Kevin Macdonald’s The Mauritanian opens this year’s Glasgow Film Festival at home and gets the screenings off to a solid start. Based on Mohamedou Ould Slahi’s Guantanamo Diary, the feature sees Tahar Rahim take the central role of Slahi, a man snatched by the US government in 2001 who were convinced off his involvement in the 9/11 attacks. Director Kevin Macdonald has crafted a tale which does an equally impressive job at capturing both the legal battle and the human heart at the centre of it – yet some narrative tangents have a sense of untapped potential.
Opening in the North African republic of Mauritania in 2001, Slahi (Rahim) is escorted from a family celebration and taken by US government for questioning due to suspected involvement in the 9/11 attacks. Jumping forward to 2005, we are introduced to defence lawyers Nancy Hollander (Jodie Foster) and Teri Duncan (Shailene Woodley) who track Slahi down to Guantanamo Bay. Determined to free Slahi, who had not been charged, The Mauritanian centres on Hollander’s team’s attempt to free the inmate, whilst uncovering darker truths about the lawless treatment taking place at Guantanamo.
The Mauritanian has echoes of prestige legal pictures of the nineties with the intricate criss-crossing of characters and their respective missions taking centre stage. Based on a screenplay from M.B. Traven, Rory Haines, and Sohrab Noshirvani, the feature takes time to delve into the escalating and eventually intertwining cases of both Hollander and patriot Lt. Colonel Stuart Couch (Benedict Cumberbatch) who seeks to defend the government’s case. Whilst the film manages to find thrills in developments into Slahi”s potential involvement, the search through countless redacted documents, and the harrowing treatment at Guantanamo – there is a sense that most of the narrative weight is to be found in straddling the grey areas of the story.
The inner struggle of Woodley’s Terri Duncan as elements of Slahi’s potential guilt creep into the narrative, captures a slight sense of some of battles faced by defence lawyers – particularly in high profile terror cases. The ripple effects on her family life and the abuse faced at the hands of the American public and press proves to be an interesting dynamic. This does feel somewhat underutilised with preference instead going to glossier legal discussions rather than the human heart of the story in terms of the film’s supporting characters. Similarly intriguing is the character journey that is touched upon in Cumberbatch’s Lt. Couch’s narrative mission – the die hard American military patriot’s slow disillusionment at the abusive practices at Guantanamo are touched on, but once again lacking in the depth that would do them justice, despite a solid turn from the British actor.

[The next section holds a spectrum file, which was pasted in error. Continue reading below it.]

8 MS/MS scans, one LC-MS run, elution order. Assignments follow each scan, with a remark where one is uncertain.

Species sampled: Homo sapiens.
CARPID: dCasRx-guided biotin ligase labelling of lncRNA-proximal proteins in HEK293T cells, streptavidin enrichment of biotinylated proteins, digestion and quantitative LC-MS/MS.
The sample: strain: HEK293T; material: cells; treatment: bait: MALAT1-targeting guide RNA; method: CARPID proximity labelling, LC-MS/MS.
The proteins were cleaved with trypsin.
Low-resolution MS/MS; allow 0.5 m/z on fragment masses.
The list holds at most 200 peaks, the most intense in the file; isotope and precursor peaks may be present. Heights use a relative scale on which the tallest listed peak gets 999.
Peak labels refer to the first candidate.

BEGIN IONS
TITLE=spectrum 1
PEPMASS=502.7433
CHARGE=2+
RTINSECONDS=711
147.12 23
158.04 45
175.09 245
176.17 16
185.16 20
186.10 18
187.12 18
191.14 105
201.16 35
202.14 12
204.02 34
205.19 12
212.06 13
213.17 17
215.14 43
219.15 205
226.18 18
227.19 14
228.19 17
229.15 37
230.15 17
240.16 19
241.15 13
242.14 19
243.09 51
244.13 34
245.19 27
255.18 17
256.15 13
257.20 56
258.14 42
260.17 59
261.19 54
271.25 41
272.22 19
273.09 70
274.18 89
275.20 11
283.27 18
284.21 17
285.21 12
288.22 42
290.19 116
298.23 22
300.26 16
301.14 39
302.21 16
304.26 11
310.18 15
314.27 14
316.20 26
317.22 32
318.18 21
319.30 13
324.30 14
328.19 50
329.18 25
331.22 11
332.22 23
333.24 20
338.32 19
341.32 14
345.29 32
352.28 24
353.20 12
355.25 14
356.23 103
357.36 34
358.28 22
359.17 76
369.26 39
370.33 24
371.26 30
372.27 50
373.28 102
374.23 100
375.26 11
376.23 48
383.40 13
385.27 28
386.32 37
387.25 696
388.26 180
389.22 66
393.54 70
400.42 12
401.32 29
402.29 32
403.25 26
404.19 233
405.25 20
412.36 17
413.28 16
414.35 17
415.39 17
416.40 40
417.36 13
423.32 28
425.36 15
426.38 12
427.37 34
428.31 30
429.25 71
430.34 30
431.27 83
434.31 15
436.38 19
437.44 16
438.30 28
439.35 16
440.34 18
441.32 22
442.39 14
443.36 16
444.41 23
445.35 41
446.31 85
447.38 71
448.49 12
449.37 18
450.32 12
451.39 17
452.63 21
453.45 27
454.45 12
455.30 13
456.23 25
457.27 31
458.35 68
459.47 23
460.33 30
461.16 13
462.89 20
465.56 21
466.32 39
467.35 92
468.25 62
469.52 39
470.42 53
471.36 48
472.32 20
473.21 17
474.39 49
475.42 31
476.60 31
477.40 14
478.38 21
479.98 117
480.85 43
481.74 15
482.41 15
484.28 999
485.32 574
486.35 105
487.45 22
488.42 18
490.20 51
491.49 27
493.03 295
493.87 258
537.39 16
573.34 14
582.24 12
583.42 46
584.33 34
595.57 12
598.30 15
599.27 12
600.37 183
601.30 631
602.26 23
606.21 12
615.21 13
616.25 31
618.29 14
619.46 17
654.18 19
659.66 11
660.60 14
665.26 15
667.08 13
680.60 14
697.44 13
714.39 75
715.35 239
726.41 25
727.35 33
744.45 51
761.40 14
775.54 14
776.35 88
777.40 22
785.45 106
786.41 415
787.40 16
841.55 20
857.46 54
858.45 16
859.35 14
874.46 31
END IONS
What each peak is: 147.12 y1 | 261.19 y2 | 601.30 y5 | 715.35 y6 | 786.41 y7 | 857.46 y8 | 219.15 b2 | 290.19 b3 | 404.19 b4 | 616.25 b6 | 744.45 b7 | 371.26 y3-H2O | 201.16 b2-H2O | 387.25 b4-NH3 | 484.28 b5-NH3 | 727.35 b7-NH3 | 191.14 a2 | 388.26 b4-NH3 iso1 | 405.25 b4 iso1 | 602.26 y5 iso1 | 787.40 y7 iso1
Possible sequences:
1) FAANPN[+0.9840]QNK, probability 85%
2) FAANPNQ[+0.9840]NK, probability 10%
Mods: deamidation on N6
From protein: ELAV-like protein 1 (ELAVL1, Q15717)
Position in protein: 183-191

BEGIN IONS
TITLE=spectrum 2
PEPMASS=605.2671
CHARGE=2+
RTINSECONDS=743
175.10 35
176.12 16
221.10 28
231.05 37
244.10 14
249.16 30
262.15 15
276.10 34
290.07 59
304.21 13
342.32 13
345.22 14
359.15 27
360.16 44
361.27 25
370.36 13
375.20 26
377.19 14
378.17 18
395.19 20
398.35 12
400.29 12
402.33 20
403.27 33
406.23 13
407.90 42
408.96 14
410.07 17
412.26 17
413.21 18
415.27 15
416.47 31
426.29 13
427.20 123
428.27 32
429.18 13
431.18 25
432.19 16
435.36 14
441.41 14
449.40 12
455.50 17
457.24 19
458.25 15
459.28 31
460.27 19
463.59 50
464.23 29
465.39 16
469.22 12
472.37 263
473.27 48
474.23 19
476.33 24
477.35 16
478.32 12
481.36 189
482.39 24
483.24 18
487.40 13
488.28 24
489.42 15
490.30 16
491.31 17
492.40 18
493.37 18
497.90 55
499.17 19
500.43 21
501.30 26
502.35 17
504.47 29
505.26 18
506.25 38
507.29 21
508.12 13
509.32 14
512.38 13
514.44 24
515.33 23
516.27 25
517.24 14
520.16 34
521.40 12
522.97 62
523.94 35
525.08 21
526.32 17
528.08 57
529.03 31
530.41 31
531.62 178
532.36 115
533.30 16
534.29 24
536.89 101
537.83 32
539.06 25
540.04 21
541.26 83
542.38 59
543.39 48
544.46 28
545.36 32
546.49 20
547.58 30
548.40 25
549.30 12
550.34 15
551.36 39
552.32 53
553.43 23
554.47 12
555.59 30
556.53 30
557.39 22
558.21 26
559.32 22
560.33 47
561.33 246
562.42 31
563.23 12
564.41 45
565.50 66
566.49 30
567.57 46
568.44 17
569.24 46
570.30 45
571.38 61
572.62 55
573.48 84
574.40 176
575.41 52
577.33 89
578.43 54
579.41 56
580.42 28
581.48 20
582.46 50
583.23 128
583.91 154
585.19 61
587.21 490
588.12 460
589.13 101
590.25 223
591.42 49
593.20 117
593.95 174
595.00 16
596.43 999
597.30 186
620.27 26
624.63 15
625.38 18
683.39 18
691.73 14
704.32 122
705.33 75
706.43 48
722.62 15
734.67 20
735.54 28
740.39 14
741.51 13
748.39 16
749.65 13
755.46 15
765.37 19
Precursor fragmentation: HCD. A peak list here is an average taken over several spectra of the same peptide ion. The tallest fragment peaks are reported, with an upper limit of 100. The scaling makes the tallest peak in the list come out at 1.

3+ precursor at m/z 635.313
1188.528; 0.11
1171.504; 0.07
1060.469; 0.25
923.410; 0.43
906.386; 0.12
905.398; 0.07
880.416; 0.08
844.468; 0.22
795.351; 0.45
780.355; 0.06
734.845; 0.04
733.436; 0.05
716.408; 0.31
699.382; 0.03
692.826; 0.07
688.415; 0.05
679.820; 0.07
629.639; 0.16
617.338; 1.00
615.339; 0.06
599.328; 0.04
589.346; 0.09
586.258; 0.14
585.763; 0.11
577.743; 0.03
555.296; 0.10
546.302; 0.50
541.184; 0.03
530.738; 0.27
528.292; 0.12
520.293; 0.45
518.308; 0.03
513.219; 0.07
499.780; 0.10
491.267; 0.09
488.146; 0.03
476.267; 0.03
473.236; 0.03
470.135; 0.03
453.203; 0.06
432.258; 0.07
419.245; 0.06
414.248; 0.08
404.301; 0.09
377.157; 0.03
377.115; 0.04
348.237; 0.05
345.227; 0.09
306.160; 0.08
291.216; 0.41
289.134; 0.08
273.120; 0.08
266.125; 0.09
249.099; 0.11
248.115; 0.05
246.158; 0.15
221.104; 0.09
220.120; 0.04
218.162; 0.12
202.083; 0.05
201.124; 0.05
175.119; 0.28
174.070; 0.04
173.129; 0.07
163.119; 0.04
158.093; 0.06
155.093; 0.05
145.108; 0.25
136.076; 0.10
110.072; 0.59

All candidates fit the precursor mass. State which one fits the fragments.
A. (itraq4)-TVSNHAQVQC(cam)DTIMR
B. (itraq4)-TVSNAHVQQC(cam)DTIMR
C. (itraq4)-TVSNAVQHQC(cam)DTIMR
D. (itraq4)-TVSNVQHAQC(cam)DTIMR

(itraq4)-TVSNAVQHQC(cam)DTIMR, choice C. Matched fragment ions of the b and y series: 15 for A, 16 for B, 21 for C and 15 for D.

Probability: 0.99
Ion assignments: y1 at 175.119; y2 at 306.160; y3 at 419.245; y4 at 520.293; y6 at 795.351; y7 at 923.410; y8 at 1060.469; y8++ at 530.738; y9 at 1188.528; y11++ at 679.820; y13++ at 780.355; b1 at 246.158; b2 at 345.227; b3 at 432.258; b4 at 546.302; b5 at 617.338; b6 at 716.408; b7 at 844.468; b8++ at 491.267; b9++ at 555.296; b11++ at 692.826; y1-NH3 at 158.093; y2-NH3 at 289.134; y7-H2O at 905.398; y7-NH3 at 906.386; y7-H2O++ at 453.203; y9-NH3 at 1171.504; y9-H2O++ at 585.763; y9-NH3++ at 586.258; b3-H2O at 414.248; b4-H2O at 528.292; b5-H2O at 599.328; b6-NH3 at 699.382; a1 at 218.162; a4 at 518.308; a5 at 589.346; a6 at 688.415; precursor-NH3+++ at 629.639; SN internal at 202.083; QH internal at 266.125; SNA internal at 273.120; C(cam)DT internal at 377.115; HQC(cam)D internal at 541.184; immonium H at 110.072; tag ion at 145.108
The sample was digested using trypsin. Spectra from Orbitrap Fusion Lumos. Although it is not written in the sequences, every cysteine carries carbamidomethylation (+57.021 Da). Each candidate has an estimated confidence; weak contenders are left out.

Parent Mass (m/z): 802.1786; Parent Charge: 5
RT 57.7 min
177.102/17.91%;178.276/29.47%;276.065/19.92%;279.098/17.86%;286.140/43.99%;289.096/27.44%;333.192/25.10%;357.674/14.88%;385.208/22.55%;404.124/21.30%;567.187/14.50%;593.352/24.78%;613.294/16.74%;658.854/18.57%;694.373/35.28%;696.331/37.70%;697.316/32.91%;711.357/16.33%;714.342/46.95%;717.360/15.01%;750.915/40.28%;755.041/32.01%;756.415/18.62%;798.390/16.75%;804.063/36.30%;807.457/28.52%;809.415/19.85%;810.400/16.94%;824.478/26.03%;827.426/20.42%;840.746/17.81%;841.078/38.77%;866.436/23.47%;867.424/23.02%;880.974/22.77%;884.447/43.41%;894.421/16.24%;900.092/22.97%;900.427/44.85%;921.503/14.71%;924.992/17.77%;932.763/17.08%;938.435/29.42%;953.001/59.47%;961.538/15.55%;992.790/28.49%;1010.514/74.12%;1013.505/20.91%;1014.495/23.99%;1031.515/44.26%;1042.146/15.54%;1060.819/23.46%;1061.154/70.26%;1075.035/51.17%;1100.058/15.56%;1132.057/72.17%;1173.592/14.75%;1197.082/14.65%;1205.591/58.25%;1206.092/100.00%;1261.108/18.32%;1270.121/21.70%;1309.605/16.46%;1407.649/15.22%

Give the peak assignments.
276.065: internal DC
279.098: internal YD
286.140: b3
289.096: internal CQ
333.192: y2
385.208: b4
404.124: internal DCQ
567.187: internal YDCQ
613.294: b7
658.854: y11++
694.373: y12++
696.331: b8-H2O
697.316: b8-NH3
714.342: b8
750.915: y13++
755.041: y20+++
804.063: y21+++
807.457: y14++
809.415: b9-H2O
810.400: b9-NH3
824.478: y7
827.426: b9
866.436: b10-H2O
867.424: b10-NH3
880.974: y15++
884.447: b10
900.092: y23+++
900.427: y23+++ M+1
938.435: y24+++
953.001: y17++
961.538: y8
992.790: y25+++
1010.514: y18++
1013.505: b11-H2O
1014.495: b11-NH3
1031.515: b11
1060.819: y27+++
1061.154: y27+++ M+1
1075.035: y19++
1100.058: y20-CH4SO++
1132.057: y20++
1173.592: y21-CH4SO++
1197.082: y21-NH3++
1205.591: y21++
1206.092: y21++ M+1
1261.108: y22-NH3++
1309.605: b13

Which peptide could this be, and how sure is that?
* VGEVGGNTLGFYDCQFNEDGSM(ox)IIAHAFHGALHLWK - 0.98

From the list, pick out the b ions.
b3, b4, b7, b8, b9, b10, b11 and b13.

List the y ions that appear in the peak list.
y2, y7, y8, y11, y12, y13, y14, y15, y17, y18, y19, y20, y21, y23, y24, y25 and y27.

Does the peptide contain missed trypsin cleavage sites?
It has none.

Splitting these legal scenes with visceral depictions of the abuse at Guantanamo does build up some emotive tension with these being some of The Mauritanian’s most shockingly effective. Recreations of the well-documented abuses at Guantanamo including the playing of deafening heavy metal music, claustrophobic cells, physical harassment, violence, and sexual humiliation that faced Slahi are some of the feature’s most shocking.
The key success of The Mauritanian is Tahar Rahim’s central performance. Accused of taking a call from Bin Laden’s cell phone, the narrative finds intrigue in the uncertainties within the case, something further heightened by Rahim’s intriguing lead turn. Whilst there are no questions regarding the horrific interrogation and brutality that he faces – which serves as an attention-grabbing prison survivalist tale – the actor brings a sense of humanity and likeability to the fold in quiet moments with other inmates and his charm when dealing with his lawyers – a far cry from the initial warmings that Hollander and Duncan are given upon arriving at the prison when told to wear hijabs as prisoners are known to spit at female visitors.
In putting Slahi’s story at the centre of the The Mauritanian, Macdonald shines an unsettling light at the human cost of the tortures and brutalities taking place in lawless Guantanamo. The legal procedural elements showcase the red tape and complex bureaucracy the US Government put in place under the gauze of national security which takes place over civil liberties – a side of the narrative that Foster and Woodley carry with ease. Rahim’s human heart of the story ensures that the project is engaging, yet there is a sense of depth left untapped in terms of Cumberbatch’s former patriot angle and the complexities of the high profile defence lawyer that would have benefited The Mauritanian.